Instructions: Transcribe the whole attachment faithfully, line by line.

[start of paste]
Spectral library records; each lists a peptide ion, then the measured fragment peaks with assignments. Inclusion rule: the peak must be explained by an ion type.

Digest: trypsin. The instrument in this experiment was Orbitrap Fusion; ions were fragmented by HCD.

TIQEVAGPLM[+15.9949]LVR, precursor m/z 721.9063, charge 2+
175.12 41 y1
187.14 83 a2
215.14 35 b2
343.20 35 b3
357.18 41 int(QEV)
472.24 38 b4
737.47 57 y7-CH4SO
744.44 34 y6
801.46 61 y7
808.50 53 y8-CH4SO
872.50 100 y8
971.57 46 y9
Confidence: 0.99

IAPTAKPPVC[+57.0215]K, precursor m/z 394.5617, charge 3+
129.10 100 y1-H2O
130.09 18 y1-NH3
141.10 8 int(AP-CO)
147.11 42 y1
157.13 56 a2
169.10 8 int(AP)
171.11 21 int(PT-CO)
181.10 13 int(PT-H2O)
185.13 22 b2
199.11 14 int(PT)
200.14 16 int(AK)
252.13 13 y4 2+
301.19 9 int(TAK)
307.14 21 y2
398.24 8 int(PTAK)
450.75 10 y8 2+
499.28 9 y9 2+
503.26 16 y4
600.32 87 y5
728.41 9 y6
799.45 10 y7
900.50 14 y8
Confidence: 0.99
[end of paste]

Spectral library records; each lists a peptide ion, then the measured fragment peaks with assignments. Inclusion rule: the peak must be explained by an ion type.

Digest: trypsin. The instrument in this experiment was Orbitrap Fusion; ions were fragmented by HCD.

TIQEVAGPLM[+15.9949]LVR, precursor m/z 721.9063, charge 2+
175.12 41 y1
187.14 83 a2
215.14 35 b2
343.20 35 b3
357.18 41 int(QEV)
472.24 38 b4
737.47 57 y7-CH4SO
744.44 34 y6
801.46 61 y7
808.50 53 y8-CH4SO
872.50 100 y8
971.57 46 y9
Confidence: 0.99

IAPTAKPPVC[+57.0215]K, precursor m/z 394.5617, charge 3+
129.10 100 y1-H2O
130.09 18 y1-NH3
141.10 8 int(AP-CO)
147.11 42 y1
157.13 56 a2
169.10 8 int(AP)
171.11 21 int(PT-CO)
181.10 13 int(PT-H2O)
185.13 22 b2
199.11 14 int(PT)
200.14 16 int(AK)
252.13 13 y4 2+
301.19 9 int(TAK)
307.14 21 y2
398.24 8 int(PTAK)
450.75 10 y8 2+
499.28 9 y9 2+
503.26 16 y4
600.32 87 y5
728.41 9 y6
799.45 10 y7
900.50 14 y8
Confidence: 0.99